Britain's Treasure Island: part one

Britain's Treasure Island: part one


Posted 27th Nov 2017


The breathtaking Isle of Man is brimming with stunning natural beauty, an abundance of wildlife, wonderful artisans and a wealth of fascinating history, all waiting to be discovered beyond its modest shores

In the shadows of England, Ireland, Scotland and Wales lies a kingdom at the heart of the Irish Sea, where deep glens, rocky coves and lofty hills are hugged by sparkling turquoise waters hidden beneath the misty cloak of its great sea god and protector, Manannan. Shielding its boundless beauty from unwanted visitors, it’s easy to see why this enchanting isle has long been kept a secret, for a bounty of natural splendour awaits within its sea-bound shores.

The Isle of Man, or Ellan Vannin as it’s known in its native tongue, is a magical island, stretching for just 33 miles, and 13 miles across, yet with a big story to tell. Rich in wonders, the self-governed island has a unique personality and varied landscape that can seem a world apart from its neighbouring countries, from its tail-less cats and four-horned sheep to its famous TT races and unique Gaelic language, there’s plenty to uncover. From the moment you step foot on the island – reachable by the Isle of Man Steam Packet ferry, or via a short flight – you’re sure to hear a tale or two from one of its intriguing storytellers, keen to share more on the island’s rich myths and legends. Superstitious locals will tell you from the off to respect Man’s abundant fairies who live underground, and never to utter the word ‘r-a-t’ (they prefer long-tails) for it will bring a slew of bad luck – and a few stern looks!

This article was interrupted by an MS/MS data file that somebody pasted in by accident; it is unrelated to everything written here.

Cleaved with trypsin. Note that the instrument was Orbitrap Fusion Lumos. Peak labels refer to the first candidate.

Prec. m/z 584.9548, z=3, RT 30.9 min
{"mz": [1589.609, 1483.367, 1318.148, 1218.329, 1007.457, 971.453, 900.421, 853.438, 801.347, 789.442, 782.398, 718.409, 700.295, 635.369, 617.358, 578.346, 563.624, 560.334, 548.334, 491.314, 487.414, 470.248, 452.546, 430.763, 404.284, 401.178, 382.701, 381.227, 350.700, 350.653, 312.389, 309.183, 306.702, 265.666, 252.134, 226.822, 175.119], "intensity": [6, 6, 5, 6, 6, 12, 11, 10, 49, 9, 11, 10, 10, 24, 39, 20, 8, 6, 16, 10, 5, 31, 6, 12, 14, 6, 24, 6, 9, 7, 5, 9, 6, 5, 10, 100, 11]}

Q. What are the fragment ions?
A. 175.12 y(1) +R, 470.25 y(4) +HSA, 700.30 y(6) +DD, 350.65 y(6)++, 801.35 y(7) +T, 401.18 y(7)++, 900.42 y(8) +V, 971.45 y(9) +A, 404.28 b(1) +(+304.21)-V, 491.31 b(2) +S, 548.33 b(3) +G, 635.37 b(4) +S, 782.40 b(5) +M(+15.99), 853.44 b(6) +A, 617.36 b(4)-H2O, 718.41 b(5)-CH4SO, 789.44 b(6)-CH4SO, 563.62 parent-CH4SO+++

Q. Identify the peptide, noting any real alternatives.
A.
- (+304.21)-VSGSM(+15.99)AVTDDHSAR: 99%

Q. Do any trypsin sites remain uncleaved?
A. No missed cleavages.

The Isle of Man is a haven for lovers of the great outdoors and has been recognised for its bucolic natural beauty when it was designated as a Biosphere Reserve by Unesco last year – one of only six in Britain – praising the rich biodiversity of its landscape, from its breathtaking waterfalls and verdant glens to important peat reserves and costal plains, while its waters are home to the likes of precious basking sharks, European eels and Atlantic cod. Though the island has been inhabited since before 6500 BC, it has remained unspoiled and some of its most dramatic vistas can be admired on the 95-mile coastal path, Raad ny Foillan, or The Way of the Gull, that encircles the island, where views of golden sandy bays, pretty ports, quaint sea-front cottages and soaring cliffs can be relished by experienced walkers. And you won’t get far before crossing an ancient stone, fortress or historic home or two, left behind by the warriors and pioneers of a bygone era. By nightfall inky black skies are punctuated with millions of twinkling stars treating its visitors to a wonder of astronomical delights, with 26 official Dark Sky Discovery Sites dotted around the island from which to catch glimpses of the Milky Way and even the Northern Lights at the right time of year.